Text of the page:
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Spare parts

By Ian Nance - posted Tuesday, 29 January 2013


Because our readership is broad in nature and attitude, I'm presenting this article together with a plea for some feedback about what I think is a sensitive issue in society.

I want to know what many people seem to think about, and perhaps have against: organ donation.

For many years I've had this subject in the back of my mind, only coming forefront when I'm asked to certify on some official form whether I am willing to have my organs used anew on my death.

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While enjoying listening to a recent discusssion on breakfast radio, I was interested in the exchanges between the host, and an expert on the question of organ donation agreement by a deceased person's being countered by family objections later, despite clear indications by that donor.

The discussion ended by raising the question of whether it would it be better for an opt-out system to be instituted, rather than the present opt-in, and this is what prompts me to write this article to see what kind of feedback may be an outcome.

I feel that the term "organ donation" has become trite, and is losing its impact by endless repetition.

The potential impact of its meaning has become clichéd like so many regularly-used phrases, such as "bushfire threat", "hidden agenda", "mass rally", and I would like to see the term replaced by something alluding more to the title of this article, "spare parts", for that is what justly it implies.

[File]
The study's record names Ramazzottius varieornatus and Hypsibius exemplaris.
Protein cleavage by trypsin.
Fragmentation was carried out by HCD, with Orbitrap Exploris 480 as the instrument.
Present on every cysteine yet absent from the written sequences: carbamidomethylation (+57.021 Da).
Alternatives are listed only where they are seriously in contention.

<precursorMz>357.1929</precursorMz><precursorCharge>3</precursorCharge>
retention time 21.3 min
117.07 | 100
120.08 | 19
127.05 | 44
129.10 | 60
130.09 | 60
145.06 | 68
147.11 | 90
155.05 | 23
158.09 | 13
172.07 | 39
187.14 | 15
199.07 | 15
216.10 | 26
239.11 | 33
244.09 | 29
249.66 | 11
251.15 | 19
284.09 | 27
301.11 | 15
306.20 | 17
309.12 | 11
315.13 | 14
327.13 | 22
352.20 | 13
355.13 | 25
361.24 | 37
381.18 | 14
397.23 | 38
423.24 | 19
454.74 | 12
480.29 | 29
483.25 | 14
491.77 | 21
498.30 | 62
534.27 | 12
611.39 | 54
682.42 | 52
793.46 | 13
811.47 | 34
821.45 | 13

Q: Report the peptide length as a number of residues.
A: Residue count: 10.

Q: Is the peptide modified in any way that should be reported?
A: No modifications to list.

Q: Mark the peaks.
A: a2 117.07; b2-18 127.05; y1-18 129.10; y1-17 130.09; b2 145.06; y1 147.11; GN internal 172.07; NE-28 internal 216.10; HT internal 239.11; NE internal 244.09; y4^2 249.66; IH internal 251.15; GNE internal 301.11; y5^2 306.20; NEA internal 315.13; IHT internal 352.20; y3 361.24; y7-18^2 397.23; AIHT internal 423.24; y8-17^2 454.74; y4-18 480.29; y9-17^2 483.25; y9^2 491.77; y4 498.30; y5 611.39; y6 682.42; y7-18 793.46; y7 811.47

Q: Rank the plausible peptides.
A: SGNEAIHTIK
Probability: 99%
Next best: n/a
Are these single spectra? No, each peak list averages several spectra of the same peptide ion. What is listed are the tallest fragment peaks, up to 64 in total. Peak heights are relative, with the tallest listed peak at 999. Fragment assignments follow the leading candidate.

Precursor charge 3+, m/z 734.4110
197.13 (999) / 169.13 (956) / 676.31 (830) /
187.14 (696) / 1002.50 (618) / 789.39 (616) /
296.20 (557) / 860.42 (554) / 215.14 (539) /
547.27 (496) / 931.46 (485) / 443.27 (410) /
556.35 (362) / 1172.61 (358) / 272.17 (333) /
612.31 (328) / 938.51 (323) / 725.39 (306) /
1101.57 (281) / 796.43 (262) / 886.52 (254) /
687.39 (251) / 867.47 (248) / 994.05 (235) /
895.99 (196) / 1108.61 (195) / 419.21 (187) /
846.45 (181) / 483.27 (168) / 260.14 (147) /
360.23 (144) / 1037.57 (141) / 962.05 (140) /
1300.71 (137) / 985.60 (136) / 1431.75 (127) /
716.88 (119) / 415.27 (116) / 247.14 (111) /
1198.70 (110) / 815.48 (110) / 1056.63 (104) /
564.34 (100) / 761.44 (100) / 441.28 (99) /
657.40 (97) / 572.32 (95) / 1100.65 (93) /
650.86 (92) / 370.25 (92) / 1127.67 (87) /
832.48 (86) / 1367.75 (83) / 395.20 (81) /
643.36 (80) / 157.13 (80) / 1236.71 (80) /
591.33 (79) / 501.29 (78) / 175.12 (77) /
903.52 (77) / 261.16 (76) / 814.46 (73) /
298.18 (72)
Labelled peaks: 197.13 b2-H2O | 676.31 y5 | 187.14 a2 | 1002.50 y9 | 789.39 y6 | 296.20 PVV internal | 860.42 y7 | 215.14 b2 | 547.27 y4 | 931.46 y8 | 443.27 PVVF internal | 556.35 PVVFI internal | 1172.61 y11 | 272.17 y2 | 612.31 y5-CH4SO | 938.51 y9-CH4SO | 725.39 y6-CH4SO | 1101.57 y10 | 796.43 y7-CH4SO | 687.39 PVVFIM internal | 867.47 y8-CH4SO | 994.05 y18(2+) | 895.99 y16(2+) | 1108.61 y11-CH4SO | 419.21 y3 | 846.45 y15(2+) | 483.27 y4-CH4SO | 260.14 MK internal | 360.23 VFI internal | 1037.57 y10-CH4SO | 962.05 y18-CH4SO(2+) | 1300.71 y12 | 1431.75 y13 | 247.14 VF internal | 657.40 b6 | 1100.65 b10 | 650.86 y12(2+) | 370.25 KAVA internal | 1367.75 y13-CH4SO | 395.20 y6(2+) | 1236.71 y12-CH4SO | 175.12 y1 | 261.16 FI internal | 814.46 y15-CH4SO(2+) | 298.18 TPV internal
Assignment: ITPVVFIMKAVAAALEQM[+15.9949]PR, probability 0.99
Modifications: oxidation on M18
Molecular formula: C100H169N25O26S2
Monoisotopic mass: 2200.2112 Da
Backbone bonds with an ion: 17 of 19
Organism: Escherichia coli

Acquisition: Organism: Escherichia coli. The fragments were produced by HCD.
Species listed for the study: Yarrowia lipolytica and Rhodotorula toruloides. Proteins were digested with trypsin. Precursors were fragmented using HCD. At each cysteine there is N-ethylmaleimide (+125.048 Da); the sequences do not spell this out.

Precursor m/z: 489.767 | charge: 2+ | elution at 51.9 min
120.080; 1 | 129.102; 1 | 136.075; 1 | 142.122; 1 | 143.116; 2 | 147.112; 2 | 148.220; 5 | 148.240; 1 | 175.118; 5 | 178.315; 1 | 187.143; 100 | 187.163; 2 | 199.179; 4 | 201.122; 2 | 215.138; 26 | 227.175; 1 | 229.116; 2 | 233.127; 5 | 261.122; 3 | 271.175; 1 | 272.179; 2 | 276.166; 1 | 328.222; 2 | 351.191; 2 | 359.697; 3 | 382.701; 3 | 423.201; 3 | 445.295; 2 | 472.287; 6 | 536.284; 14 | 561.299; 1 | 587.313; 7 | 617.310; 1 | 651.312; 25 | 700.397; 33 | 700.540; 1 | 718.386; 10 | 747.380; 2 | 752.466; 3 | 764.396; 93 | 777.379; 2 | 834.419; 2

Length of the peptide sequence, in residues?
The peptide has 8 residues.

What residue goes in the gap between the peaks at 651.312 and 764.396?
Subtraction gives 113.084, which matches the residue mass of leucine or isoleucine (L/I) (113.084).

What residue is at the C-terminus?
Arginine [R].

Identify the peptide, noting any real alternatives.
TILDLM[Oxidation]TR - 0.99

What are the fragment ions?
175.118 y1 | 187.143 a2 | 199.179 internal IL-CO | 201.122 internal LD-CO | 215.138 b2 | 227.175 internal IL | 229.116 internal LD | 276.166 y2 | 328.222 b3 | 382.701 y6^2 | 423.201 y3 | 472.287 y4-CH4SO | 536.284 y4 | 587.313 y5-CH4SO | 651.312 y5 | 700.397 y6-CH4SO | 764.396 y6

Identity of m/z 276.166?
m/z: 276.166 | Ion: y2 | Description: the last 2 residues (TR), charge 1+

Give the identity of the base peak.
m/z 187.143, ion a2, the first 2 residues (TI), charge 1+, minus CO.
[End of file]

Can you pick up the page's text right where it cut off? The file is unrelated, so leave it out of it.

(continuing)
Spare parts are essential to just about everything which breaks down at some time.

Take the analogy of driving a car with a tyre which becomes badly damaged and needs replacing. If you have a spare on board, you can change it easily, otherwise you have to arrange a replacement which could be from a tyre retailer, to fit a new or retreaded tyre, or perhaps it could just be taken from a wrecked car having the same type of wheel.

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Either way, there is no moral problem with getting the replacement, but what about human body spare parts, sourced from a dead person? After all, we don't carry spare parts around with us (except perhaps stem cells).

What is death?

To my Buddhist reasoning, it is nothing more than the end of one existence, and the commencement of another.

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About the Author

Ian Nance's media career began in radio drama production and news. He took up TV direction of news/current affairs, thence freelance television and film producing, directing and writing. He operated a program and commercial production company, later moving into advertising and marketing.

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